Google Waymo self-driving car accident: knocked down an electric skateboard rider, but fortunately there wasn't any serious injury
It was reported that a car of Alphabet's self-driving car company, Waymo, collided with a pedestrian riding an electric scooter in San Francisco on Wednesday night. But the company's developers said that the driver of the car was driving the car manually when the accident occurred.

A Waymo spokesperson confirmed that the accident occurred in downtown San Francisco, at the intersection of McAllister and Larkin.

The spokesperson issued a statement on Thursday evening, saying: “The driverless commissioner recently exited the autopilot mode and was in manual driving mode when the vehicle entered an intersection and turned left. After turning, the vehicle was still in manual driving mode. Mode, at this time there was contact with a person on an electric scooter."

Waymo said the accident did not cause serious injuries. The electric car driver removed the car by himself after the accident, and the company's car only scratched on the surface-it was a Jaguar I-PACE electric car equipped with Waymo's driverless technology.

The National Highway Traffic Safety Administration said it did not investigate the accident. The San Francisco Police Department also stated that it did not launch an ongoing investigation into the accident, nor did they organize a dedicated team to investigate accidents related to driverless cars.

Within a few hours after the accident, Waymo temporarily restricted its fleet to operate near Tenderloin, where the incident occurred, but it still operated normally in other areas of San Francisco.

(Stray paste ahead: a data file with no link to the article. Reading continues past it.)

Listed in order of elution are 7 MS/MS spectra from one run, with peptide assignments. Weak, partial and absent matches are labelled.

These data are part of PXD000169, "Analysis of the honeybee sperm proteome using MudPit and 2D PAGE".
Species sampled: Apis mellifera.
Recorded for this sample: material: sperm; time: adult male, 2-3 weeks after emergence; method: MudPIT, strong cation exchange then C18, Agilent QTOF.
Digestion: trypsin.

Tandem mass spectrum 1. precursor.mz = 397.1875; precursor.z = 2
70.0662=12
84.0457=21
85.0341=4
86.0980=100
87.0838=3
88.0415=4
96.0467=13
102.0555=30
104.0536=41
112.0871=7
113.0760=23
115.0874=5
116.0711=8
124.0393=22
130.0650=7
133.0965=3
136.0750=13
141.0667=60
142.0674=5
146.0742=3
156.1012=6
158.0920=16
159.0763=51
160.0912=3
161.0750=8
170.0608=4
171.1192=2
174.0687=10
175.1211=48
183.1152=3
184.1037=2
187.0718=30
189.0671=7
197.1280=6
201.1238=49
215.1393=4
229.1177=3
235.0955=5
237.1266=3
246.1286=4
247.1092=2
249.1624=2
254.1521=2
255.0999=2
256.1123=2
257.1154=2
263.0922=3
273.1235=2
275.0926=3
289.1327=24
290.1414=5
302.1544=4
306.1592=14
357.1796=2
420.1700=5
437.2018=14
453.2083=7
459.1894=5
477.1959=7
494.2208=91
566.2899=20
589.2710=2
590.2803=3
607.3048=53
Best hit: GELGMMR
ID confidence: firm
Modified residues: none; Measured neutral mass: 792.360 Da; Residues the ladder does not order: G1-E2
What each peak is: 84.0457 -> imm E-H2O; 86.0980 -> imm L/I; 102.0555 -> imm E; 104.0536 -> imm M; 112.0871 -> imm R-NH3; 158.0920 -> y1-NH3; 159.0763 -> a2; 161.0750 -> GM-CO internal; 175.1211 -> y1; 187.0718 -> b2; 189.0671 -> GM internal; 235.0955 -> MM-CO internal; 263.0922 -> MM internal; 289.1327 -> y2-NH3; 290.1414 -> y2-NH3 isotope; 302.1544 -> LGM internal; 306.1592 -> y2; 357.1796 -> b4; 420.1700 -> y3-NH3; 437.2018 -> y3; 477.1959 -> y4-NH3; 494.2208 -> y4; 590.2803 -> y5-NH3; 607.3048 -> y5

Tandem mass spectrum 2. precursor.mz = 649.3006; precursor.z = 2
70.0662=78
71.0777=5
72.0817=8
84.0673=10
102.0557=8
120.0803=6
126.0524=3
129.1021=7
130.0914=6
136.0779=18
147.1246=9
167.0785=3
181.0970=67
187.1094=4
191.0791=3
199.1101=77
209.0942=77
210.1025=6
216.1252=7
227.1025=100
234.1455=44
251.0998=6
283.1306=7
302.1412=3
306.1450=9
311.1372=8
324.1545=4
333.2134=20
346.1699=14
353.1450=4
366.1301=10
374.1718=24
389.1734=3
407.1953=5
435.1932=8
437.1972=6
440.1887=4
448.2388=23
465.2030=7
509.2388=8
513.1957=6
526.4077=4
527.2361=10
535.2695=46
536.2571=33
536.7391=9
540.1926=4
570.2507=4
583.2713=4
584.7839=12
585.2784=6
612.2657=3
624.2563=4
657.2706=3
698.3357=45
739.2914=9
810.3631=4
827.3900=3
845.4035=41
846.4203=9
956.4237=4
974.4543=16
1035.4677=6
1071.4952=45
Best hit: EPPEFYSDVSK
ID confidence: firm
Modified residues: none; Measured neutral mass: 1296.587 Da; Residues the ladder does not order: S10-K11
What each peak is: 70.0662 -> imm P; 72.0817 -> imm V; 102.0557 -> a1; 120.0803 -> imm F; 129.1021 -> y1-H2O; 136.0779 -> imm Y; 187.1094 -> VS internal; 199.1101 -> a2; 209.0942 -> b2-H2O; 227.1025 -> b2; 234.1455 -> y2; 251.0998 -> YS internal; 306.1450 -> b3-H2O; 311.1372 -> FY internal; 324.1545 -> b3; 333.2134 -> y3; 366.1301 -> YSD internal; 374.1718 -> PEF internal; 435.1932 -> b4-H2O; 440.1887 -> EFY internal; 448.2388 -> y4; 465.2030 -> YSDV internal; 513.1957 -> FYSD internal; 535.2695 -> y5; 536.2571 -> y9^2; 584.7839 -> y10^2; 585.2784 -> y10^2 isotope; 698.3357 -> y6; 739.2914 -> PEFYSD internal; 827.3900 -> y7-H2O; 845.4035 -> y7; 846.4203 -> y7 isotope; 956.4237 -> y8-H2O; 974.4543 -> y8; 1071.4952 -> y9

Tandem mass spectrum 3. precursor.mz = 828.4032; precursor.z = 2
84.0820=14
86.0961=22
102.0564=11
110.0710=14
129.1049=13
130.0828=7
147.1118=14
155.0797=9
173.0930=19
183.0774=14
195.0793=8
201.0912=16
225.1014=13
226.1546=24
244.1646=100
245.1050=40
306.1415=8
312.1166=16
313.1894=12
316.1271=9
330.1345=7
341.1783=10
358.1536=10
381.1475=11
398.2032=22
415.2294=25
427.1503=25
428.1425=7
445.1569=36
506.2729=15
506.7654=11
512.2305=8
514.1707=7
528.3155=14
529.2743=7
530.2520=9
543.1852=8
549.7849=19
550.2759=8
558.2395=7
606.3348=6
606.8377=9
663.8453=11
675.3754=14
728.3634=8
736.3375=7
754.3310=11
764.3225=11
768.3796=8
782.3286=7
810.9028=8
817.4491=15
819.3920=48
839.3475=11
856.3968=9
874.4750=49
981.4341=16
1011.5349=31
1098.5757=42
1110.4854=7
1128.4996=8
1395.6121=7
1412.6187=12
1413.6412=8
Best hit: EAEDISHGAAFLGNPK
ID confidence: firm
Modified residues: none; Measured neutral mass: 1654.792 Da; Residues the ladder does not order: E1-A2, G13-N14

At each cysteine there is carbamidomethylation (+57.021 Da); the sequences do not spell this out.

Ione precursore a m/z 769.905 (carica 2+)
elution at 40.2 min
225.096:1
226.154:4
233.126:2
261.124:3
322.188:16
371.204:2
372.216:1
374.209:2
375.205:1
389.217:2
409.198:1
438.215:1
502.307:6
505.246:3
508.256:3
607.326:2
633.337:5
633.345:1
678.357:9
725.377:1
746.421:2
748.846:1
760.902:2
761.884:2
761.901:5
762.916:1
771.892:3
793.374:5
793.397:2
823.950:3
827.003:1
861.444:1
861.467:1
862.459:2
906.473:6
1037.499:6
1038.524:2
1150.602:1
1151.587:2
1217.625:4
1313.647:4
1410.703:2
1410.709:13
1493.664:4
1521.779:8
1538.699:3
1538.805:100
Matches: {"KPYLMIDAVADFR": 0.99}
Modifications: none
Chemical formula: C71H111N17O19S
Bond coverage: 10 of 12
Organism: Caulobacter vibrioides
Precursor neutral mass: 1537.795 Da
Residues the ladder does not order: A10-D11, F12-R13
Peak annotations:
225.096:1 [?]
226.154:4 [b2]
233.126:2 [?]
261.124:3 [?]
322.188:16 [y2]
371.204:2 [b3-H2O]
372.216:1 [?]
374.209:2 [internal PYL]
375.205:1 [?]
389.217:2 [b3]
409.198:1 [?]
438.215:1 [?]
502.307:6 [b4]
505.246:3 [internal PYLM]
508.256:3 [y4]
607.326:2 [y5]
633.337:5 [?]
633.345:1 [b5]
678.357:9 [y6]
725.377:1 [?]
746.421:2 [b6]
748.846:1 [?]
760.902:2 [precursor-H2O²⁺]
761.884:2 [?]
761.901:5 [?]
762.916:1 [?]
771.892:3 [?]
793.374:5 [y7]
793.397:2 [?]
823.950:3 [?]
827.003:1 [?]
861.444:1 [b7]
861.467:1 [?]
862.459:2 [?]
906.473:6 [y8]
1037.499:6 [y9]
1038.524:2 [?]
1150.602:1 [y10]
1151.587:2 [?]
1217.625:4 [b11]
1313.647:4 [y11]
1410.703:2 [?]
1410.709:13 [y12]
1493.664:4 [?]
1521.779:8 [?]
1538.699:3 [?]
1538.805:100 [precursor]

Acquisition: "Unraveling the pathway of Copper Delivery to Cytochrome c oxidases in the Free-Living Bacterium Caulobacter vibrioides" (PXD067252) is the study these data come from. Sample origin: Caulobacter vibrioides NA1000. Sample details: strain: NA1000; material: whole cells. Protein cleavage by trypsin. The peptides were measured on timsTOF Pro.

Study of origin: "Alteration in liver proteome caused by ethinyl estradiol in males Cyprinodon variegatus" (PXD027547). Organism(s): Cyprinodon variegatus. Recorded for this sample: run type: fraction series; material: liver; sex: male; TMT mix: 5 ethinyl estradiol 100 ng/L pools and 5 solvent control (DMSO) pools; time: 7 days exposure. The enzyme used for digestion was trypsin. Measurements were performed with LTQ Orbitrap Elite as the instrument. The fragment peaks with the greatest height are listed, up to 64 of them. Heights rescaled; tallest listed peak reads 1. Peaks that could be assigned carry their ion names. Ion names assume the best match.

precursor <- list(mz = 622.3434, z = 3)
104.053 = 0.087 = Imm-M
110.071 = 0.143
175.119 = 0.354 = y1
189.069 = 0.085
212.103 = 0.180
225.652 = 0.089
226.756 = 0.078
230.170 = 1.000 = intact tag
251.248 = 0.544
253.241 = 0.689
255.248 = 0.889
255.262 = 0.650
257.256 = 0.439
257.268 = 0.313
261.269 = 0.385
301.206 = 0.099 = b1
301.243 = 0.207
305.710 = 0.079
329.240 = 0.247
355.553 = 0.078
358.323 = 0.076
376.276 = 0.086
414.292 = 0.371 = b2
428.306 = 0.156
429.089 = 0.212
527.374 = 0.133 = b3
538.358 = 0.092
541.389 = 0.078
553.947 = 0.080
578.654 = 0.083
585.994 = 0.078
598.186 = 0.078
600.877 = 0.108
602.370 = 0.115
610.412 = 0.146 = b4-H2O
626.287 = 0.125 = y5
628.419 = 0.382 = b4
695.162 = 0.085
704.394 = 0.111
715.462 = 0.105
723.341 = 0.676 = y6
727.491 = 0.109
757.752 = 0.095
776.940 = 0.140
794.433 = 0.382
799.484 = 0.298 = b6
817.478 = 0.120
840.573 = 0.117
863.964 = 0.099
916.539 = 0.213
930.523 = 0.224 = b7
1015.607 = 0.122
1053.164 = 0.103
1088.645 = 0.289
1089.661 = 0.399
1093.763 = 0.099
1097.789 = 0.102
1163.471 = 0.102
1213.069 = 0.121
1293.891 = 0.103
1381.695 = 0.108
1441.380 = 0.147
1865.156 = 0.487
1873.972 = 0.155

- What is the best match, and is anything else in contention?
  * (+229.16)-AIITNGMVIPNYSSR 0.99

Waymo has always been one of Alphabet’s most ambitious, but always losing money projects. In general, driverless cars and robotic taxi services have been slowly advancing in the US market due to technical obstacles and safety issues.

In 2018, Uber's driverless test vehicle knocked down a pedestrian pushing a bicycle across a road in Arizona, which was also a major event in the early development of the driverless car industry. The driver and Uber safety driver were subsequently charged with malfeasance, and Uber eventually sold its driverless business to the startup Aurora in December 2020.

However, the supervision of driverless technology in the United States is still relatively loose, and investors are continuing to invest in GM-backed Cruise, Alphabet's Waymo and other companies, but the time has been delayed.

On Wednesday, Waymo announced a US$2.5 billion financing from previous investors and Tiger Global Fund.

The company has received approval from the California Department of Motor Vehicles to conduct road tests in San Francisco with or without a human driver. Waymo also operates a commercial taxi service called Waymo One in Phoenix, and a delivery service called Waymo Via.

Although it is generally believed that Waymo is the most responsible driverless car developer in the United States, the company's car has also experienced problems in Phoenix and was recorded by pedestrians.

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